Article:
Does a Global Achievement Gap Exist?
What exactly is "The Global Achievement Gap"? Tony Wagner defines this term as referring to what even our best suburban, urban, and rural public schools are teaching and testing versus what all students will need to succeed as learners, workers, and citizens in today's global knowledge economy (Wagner, 2008, p.8).
According to Secretary Duncan, we do have a problem in regards to the Global Achievement Gap. This is the result, he suggests, of public policy that has required excessive testing and a diversity of standards between the states, rather than a unity of purpose towards producing well-equipped students for today's global economy. In a 2009 speech at the National Press Club, Secretary Duncan accused states of setting the bar too low in order to comply with the regulations of the No Child Left Behind (NCLB) Act. "We want to raise the bar dramatically in terms of higher standards. What we have had as a country, I'm convinced, is what we call a race to the bottom. We have 50 different standards, 50 different goal posts. And due to political pressure, those have been dumbed down. We want to fundamentally reverse that. We want common, career-ready internationally benchmarked standards," said Duncan (Sloan, 2010). This lack of unity in standards impairs the ability of the United States to compete with other countries such as Finland which operate under a more unified curriculum and encourage vigorous professional development. As a result, countries such as Finland are producing students that are more prepared for 21st century challenges.
The overwhelming direction many in education have taken lately is to see what Finland is doing in regards to their educational system. The educational system in Finland has ranked above the rest of the world for some time. They began reforming their education policy in the 1970's. The Finnish have "upped" their educational game. They require all teachers to receive three years of high-quality graduate level preparation completely at state expense. They also have done a major overhaul of the curriculum and assessment system designed to ensure access to a “thinking curriculum” for all students (Darling-Hammond, 2010).
Another major difference between the American and Finnish systems is the disproportionate emphasis that Americans place on testing in contrast to the Finnish system. Pasi Sahlberg, a former math and physics teacher, who is now in Finland's Ministry of Education and Culture, says "We prepare children to learn how to learn, not how to take a test." (Hancock, 2011) Teaching students how to learn is far more important than teaching how to test because the job market requires it.
In an interview with Wagner, Ellen Kumata, a consultant to many Fortune 200 companies, says “You have to spend the time to ask the next question. There is something about understanding what the right questions are, and there is something about asking the nonlinear counter-intuitive question. These are the ones that take you to the next level" (Wagner, 2008, p. 20). A test is effective at asking questions but the 21st century workplace needs workers who can make their own.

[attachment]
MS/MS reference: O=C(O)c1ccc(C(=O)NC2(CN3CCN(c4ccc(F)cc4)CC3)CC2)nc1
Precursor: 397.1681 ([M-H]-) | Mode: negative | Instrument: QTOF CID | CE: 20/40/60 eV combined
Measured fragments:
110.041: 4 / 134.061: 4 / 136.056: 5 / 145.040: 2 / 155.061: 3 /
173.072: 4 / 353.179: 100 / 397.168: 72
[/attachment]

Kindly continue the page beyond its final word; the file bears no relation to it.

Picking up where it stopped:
The United States' emphasis on testing has become so bad that teachers and principals are willing to cheat. Schools in Atlanta, Georgia were caught changing answers on their student's tests in order to avoid falling below certain benchmarks under the federal law and end up facing sharp sanctions (Turner, 2011). Testing diverts attention from the proper goal of learning to an inferior goal of results. In the book Freakonomics: A Rogue Economist Explores the Hidden Side of Everything, Dubner and Levitt explain how high stakes testing has made cheating on state standardized tests extremely enticing. "At one point, California introduced bonuses of 25,000 dollars for who produced big test-score gains." (2006). When the stakes are high and the reward for teachers to cheat is great, how can the majority of teachers focus on creating authentic learning experiences for students?
Changing Education Paradigms
Ken Robinson's work is in agreement with Wagner's realization of the Global Achievement Gap. In this creative video presentation, Robinson challenges the way students are educated in America. He champions a radical rethinking of our school systems. Much like Wagner, he also supports the cultivation of creativity and the utilization of multiple types of intelligences. He describes our current process of educating of children in batches as an outdated model based on industrial America. Robinson says this model will no longer satisfy a global economy that is vastly different than it was thirty years ago. If children are still taught the same way they were during industrial America, the Global Achievement Gap will remain until our economy returns to the state it was thirty years ago which may never happen.
photo courtesy of rryshke.edublogs.org